The reason animal products are so cheap is not because of true market forces but due to systemic corruption and the taxpayer picks up the tab, whether they support these industries or not.
SIMON WHALLEY: Much fuss is rightly made of the $11 million fossil fuel companies are subsidised every single minute of every single day. We ask why we are subsidizing the cause of the climate crisis to the tune of $5.9 trillion a year when the cost of decarbonising our economies stands at $3.8 trillion a year. It’s hard to make sense of the asinine nature of our politics unless the word corruption is used. While fossil fuel interests pocket trillions of our hard-earned taxes and then corrupt our politicians further, there is another industry that is corrupting our politics while overseeing animal abuse and destroying the natural world at a rapid pace—animal agriculture.
While the amount spent in lobbying is far less than the oil, gas, and coal companies, the return on investment (ROI) is on a par. In 2016, the dairy, livestock and poultry and eggs industries spent around $11.2 million on lobbying activities in the U.S. An interesting and relevant point is that spending on lobbying always increases when there is an outbreak of disease in a specific industry. Take for example, the livestock lobby whose spending peaked in 2006 when they forked out $3.5 million. This was shortly after an outbreak of mad cow disease. Another example occurred in 2015 when avian flu swept through the Midwest poultry population and in response the industry picked up the phone to its man or woman in Washington and spent a record $1.7 million.
To illustrate how cheap our politicians are, in 2013, when a farm bill which contained a subsidy for dairy was introduced, spending by the International Dairy Foods Association increased to $1.7 million and the following year, when no subsidy was at play, dropped to $750,000. The ROI was astronomical, and many business experts would claim it to be impossible.
In the year after the Agricultural Act of 2014 was passed, direct and indirect subsidies to the dairy industry hit $24.7 billion and they increased to $43 billion in 2016 and $36.3 billion in 2017. By 2018, a staggering 42% of U.S. dairy production revenue came from government support. You might think that this is benefitting men and women in blue dungarees with a pitchfork in hand, but this money finds its way into the vaults of huge industrial dairies at the expense of animal welfare and family farms, 20,000 of which have gone out of business since 2010.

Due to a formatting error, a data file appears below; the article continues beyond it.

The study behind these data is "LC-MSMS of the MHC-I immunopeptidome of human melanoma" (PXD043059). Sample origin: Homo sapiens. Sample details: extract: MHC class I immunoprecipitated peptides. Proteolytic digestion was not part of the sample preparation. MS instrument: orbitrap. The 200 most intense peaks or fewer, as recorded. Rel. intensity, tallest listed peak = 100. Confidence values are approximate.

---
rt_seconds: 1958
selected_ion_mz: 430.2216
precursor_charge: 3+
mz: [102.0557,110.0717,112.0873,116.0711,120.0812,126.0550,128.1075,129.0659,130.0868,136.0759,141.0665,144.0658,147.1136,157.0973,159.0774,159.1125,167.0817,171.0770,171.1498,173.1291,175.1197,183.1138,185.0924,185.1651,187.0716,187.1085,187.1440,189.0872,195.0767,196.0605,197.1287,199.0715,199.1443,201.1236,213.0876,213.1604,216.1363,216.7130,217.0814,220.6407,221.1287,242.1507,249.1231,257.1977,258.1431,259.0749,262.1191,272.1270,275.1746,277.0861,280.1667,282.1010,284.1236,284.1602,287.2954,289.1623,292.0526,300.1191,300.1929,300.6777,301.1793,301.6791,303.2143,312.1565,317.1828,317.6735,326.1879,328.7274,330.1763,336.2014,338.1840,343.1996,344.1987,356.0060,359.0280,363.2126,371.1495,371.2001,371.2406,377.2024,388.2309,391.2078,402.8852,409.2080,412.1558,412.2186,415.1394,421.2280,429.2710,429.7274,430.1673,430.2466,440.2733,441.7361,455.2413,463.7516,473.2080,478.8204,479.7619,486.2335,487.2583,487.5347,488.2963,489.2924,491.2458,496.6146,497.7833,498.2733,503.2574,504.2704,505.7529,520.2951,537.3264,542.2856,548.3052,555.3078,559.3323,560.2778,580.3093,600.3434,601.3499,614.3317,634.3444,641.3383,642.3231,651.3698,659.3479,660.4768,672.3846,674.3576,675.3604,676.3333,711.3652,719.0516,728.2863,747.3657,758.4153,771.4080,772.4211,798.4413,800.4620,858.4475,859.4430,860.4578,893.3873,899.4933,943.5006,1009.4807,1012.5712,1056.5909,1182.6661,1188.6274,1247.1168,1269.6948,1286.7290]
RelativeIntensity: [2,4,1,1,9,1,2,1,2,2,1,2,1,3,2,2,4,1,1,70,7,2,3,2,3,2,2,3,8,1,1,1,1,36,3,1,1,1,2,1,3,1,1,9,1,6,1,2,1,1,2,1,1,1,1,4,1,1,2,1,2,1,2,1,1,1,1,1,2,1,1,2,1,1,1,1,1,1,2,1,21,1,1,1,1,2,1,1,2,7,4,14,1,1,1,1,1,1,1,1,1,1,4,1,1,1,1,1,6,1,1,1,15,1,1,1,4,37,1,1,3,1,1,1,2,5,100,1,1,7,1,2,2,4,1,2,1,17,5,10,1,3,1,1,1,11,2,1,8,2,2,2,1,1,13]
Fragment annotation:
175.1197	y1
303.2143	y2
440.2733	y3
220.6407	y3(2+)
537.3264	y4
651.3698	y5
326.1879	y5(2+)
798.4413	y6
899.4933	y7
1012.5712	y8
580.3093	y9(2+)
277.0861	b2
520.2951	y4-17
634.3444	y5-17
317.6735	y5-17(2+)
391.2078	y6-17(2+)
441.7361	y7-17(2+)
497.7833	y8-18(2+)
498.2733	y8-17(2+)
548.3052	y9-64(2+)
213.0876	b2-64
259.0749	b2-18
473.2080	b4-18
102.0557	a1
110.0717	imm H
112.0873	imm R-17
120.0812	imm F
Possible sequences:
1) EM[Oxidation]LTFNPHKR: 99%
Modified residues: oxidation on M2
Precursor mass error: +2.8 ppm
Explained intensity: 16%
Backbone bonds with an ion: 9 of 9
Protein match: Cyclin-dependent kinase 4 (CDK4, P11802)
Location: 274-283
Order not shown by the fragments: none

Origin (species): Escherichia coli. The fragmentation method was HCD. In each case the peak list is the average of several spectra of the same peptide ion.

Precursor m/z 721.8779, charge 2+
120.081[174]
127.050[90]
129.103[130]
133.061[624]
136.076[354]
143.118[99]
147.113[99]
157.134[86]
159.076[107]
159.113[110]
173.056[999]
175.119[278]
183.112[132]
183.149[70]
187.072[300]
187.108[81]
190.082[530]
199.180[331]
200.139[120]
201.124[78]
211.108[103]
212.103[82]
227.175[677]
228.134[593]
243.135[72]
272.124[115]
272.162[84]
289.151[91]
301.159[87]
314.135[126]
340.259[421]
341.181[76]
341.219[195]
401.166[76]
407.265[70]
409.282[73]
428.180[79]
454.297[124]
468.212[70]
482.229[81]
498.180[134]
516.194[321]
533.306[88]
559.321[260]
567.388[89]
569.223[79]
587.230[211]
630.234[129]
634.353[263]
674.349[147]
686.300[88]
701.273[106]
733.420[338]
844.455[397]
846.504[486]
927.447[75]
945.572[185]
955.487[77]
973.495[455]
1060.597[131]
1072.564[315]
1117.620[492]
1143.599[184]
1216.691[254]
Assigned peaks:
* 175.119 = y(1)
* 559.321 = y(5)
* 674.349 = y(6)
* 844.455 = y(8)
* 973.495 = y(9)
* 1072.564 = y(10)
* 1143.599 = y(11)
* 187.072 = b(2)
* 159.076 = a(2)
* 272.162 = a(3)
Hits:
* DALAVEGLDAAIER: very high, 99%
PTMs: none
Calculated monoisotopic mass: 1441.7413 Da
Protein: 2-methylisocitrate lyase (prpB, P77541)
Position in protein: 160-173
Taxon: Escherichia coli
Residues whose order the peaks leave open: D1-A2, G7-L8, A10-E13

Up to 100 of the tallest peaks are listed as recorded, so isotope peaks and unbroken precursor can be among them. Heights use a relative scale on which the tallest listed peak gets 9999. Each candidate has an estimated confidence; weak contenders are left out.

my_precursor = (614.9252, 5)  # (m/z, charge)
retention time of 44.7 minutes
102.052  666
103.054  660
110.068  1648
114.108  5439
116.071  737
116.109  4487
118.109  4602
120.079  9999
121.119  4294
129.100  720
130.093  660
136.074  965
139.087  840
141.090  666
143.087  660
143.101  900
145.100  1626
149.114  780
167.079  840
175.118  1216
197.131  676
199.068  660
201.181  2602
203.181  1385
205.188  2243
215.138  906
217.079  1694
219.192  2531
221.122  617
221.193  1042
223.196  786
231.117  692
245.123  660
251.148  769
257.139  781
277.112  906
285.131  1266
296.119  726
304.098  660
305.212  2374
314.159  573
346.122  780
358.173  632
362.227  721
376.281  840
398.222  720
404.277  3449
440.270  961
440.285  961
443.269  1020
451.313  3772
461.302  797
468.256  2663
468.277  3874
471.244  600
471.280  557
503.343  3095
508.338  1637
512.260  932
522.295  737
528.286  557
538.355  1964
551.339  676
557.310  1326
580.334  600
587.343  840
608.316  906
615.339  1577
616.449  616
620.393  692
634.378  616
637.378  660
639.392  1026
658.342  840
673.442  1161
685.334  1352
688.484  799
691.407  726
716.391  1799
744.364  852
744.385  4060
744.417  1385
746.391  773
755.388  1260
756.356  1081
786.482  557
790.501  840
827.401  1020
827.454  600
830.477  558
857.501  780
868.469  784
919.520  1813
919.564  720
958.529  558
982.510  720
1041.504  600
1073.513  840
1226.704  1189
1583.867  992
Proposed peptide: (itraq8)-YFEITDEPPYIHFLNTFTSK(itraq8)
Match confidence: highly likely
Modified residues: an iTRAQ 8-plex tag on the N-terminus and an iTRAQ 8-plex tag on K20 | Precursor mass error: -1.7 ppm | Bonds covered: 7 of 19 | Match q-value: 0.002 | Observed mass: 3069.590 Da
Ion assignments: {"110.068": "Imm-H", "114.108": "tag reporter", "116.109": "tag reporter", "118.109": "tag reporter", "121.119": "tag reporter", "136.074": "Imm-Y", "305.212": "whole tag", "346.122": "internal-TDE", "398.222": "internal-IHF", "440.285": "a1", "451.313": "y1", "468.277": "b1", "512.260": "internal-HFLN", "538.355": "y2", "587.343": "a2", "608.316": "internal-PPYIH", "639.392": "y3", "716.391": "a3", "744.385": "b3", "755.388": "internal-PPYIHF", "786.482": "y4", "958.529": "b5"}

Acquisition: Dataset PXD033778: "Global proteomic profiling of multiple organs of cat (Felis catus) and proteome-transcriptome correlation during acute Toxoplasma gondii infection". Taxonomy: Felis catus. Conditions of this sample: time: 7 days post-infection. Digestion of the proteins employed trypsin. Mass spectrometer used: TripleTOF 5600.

In his illuminating book, Meatonomics, David Robinson Simon describes an industry that has completely gamed the American political system for its own benefit. If it isn’t direct or indirect subsidies then the checkoff program will get you devouring animal products, however cruel their production is or how bad they are for your health or the planet’s. The checkoff program in the U.S. is a system where congress collects a small fee on the wholesale price of a product and then that fee sloshes into a fund to pay for “research” and marketing of the product.
So, for example, for every cow sold at market, $1 will enter into a fund that promotes the consumption of beef or dairy depending on the cow. The money will be spent in a number of ways by the trade association that oversees the fund. It might be spent paying researchers at a university to find a positive relationship between eating their product and an improvement in health or it might go to an advertisement on TV with a catchy slogan like “Beef. It’s What’s for Dinner”. This “research” will then be disseminated around the world through global media and the industry funded American diet is spread through American TV and movies.
The checkoff program is exceptionally effective and for every dollar spent, it is estimated that the ROI is as high as $38. The dairy industry is the biggest winner when it comes to checkoffs with it responsible for the additional consumption of 3.1 billion kg of dairy. The industry then donates money to a number of nutritional organisations like the American Society for Nutrition and the Academy of Nutrition and Dietetics which both publish well respected research journals. In case anyone wonders why the American Heart Association recommends eating meat, it might be due to the fact they receive almost $200,000 from The National Livestock and Meat Board.